On October 30, the Nigerian military temporarily lifted its suspensions of Action Against Hunger and Mercy Corps, two international non-government organizations (INGOs) working in northeast Nigeria, where Boko Haram is active.
Both organizations were expelled from northeastern Nigeria last September following accusations of aiding and abetting Boko Haram. This was part of a wider crackdown on INGOs accused of supporting Boko Haram. In the final months of 2018, UNICEF was accused of training and deploying spies for Boko Haram and was also suspended. Its suspension was quickly rescinded.
But the allegations levelled against INGOs and the UN are far from being resolved. Sadiya Farouq, Nigeria's minister for humanitarian affairs, disaster management, and social welfare, made clear when announcing the government's reversal that the measure was interim and that organizations would "continue to receive attention and scrutiny."
The organizations concerned have not been cleared of wrongdoing and fundamentally, Abuja still considers them to be a problem. Abuja's feud with INGOS—despite temporary reprieve—is unwittingly helping Boko Haram.
The federal government's charges are already being echoed by local politicians and community leaders, damaging the credibility of INGOs. In the context of a historical mistrust of Europeans (who are locally conflated with Americans) and the currency of conspiracy theories, the combination is toxic. By sowing mistrust in the communities on whom INGOs rely to keep safe and successfully deliver projects, it puts at risk the lives of humanitarian workers—some of whom have paid the supreme sacrifice.
The services INGOs provide save millions of lives. They provide food, drinking water, and healthcare to some of the seven million people—including about a million children—that need lifesaving assistance. This helps reduce poverty and unemployment, making people less susceptible [PDF] to Boko Haram recruitment.
But recent reports indicate that the Islamic State-affiliated faction of Boko Haram, the Islamic State in West Africa (ISWA), is using welfare as warfare, successfully winning the hearts and minds of some locals. According to reports, it provides a modicum of governance and security, and even some public services, such as healthcare, financial support, and infrastructure.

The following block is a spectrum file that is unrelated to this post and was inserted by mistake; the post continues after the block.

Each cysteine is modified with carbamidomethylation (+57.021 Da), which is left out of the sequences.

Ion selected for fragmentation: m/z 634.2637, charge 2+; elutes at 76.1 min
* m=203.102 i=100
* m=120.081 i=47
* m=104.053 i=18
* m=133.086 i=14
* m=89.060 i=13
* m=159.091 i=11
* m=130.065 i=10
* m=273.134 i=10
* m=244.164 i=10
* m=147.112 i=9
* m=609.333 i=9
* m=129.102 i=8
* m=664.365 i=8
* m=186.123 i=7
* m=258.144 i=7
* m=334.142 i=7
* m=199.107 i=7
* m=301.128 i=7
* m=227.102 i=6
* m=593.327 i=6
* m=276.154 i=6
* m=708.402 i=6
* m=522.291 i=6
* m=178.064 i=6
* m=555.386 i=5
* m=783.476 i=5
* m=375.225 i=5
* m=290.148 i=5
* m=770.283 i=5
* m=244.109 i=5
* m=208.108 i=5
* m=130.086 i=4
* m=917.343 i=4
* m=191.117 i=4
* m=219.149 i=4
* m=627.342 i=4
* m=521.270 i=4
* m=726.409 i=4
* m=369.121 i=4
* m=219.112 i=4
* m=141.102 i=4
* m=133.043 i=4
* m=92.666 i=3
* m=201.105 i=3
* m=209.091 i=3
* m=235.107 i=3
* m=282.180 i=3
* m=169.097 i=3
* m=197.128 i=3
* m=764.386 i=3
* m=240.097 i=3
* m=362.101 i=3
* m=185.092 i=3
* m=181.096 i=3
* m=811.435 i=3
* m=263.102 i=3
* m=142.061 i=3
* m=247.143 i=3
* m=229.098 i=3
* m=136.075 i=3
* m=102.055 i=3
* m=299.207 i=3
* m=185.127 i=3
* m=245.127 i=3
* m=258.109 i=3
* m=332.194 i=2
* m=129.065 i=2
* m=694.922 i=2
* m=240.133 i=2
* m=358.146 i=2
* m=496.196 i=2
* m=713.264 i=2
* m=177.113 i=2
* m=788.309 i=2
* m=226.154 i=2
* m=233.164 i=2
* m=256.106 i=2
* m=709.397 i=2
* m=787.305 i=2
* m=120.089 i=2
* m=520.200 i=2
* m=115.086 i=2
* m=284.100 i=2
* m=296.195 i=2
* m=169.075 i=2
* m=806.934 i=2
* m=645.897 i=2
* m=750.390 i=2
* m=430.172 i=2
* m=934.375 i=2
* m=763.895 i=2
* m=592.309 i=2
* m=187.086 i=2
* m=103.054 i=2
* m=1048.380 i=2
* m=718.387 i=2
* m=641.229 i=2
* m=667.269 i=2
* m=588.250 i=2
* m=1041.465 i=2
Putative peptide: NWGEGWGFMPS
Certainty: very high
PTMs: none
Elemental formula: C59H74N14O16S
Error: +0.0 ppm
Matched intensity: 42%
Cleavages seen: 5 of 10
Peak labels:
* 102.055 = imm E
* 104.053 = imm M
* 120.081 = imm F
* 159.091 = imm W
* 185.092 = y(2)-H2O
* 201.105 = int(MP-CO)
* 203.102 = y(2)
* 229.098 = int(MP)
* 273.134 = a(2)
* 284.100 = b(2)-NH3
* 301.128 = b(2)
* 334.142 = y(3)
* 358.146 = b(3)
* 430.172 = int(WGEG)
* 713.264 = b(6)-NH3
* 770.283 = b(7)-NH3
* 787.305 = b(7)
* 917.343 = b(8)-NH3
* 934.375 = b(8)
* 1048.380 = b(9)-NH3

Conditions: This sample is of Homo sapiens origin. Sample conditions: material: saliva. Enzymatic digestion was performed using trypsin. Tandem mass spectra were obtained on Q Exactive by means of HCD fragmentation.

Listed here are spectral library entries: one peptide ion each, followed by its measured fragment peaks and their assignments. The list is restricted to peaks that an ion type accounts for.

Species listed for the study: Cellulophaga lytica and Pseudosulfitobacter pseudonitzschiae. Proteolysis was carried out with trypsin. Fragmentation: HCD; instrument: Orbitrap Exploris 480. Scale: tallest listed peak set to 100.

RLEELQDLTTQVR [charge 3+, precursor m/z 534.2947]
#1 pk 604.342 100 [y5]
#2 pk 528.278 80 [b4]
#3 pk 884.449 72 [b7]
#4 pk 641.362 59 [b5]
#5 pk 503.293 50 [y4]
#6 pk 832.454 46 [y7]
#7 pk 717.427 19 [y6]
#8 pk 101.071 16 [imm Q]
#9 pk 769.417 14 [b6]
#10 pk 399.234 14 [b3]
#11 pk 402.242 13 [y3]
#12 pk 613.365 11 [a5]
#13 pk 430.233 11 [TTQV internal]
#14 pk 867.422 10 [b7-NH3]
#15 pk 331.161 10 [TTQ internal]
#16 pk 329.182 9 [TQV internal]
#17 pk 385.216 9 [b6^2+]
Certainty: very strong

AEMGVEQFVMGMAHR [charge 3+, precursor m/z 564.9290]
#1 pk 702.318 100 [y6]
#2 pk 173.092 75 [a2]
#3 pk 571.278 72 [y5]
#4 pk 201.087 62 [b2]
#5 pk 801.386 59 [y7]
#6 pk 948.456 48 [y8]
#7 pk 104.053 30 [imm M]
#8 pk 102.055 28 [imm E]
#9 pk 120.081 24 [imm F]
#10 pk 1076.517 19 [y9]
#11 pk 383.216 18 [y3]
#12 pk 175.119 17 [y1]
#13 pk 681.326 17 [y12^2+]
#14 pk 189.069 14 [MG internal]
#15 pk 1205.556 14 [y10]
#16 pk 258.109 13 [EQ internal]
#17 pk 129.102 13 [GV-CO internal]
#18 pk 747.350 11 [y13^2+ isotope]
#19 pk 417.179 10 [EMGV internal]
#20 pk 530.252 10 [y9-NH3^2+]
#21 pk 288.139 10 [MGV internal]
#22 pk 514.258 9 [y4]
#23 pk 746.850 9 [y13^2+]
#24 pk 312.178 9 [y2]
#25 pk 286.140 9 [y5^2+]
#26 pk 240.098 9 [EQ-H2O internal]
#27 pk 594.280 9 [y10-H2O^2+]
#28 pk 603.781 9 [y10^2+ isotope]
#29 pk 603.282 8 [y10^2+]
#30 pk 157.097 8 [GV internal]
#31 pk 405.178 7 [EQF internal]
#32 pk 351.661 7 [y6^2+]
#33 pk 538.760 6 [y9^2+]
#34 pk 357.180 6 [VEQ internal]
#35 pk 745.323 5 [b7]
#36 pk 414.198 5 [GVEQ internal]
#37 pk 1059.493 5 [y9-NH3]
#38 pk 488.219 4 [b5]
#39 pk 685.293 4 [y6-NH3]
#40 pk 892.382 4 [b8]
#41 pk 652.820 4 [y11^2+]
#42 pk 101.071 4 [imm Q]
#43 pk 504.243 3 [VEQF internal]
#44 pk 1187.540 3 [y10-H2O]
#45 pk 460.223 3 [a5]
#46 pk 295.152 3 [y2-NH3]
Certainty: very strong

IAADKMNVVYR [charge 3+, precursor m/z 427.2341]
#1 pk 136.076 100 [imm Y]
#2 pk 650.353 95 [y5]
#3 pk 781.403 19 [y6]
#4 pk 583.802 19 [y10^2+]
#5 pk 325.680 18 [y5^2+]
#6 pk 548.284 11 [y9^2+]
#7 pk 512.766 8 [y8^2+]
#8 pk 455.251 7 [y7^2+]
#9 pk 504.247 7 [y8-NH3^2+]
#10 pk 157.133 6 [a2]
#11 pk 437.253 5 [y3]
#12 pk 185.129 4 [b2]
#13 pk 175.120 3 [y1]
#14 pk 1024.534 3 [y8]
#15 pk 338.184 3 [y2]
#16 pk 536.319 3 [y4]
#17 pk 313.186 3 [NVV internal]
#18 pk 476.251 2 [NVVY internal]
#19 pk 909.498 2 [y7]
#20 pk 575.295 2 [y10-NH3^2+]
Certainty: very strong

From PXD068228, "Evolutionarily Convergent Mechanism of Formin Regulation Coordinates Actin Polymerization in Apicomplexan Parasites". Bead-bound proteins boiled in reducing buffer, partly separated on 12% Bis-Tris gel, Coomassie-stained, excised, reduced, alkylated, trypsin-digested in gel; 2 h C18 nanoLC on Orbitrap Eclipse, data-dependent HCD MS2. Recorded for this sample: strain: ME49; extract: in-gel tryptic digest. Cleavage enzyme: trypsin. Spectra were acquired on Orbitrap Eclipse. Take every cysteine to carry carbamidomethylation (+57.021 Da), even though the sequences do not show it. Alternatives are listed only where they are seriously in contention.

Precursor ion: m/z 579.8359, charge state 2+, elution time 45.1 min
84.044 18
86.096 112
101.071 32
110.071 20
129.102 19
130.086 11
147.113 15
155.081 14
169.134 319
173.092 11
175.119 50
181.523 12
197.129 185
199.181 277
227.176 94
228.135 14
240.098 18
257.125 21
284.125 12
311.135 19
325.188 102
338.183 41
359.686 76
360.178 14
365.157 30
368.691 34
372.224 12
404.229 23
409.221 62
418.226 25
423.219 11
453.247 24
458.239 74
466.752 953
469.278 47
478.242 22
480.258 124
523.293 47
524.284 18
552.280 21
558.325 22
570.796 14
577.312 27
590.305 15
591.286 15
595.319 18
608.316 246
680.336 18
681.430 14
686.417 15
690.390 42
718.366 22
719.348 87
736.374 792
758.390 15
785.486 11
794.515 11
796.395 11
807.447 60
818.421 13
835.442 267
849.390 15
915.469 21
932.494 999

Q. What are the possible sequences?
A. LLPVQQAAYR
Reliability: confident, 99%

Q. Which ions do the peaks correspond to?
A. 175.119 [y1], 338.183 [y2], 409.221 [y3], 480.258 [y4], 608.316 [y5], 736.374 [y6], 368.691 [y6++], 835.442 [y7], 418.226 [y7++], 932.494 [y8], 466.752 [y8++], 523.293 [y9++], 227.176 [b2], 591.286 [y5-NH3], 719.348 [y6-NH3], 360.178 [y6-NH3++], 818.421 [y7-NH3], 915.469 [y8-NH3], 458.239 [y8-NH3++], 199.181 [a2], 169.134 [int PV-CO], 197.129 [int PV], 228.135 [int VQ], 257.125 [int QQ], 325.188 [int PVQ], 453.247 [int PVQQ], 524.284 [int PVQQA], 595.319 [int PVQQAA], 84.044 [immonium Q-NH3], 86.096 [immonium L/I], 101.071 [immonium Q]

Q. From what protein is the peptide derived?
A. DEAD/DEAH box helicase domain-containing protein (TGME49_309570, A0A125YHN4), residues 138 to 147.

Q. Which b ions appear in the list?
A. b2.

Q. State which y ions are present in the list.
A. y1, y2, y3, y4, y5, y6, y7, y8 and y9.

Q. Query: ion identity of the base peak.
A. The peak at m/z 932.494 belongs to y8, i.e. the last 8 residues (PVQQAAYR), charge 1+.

To stand a fair chance of defeating this brutal group, both the hard-power approach of the military, and the softer approach of INGOs, must be utilised and coordinated. Steps should be taken by both parties to reset their relationship and realign their efforts. Abuja and INGOs must see themselves as partners in their decade-long effort to defeat Boko Haram.
First, the government should rapidly review the allegations against these organisations. Where charges are baseless, their names should be cleared publicly. If any of them are found guilty, they should be sanctioned in a transparent way so that those that are cleared of wrongdoing may continue their laudable work without any suspicion against them.
For their part, INGOs should take the concerns expressed by Nigeria seriously and take steps to address them. In the same vein, they should address corruption allegations against them and operate in a more transparent way so as to bring both the government and communities along with them. It bears repeating that no one is more impacted by Boko Haram than Nigerians, so their concerns must be taken seriously.
Over seventy INGOs operate in the northeast of Nigeria, and there is a clear need for better communication and coordination with Abuja. They should regularly share information, knowledge and concerns, and iron out differences. The UN Office for the Coordination of Humanitarian Affairs and the newly created Ministry of Humanitarian Affairs should spearhead this initiative. This will improve and save the lives of those affected, deny Boko Haram leverage, and hasten the group's defeat.
Guest Blogger for John Campbell - Bulama Bukarti is a sub-Saharan Africa analyst at the Tony Blair Institute for Global Change, based in London, and a PhD candidate at SOAS, University of London.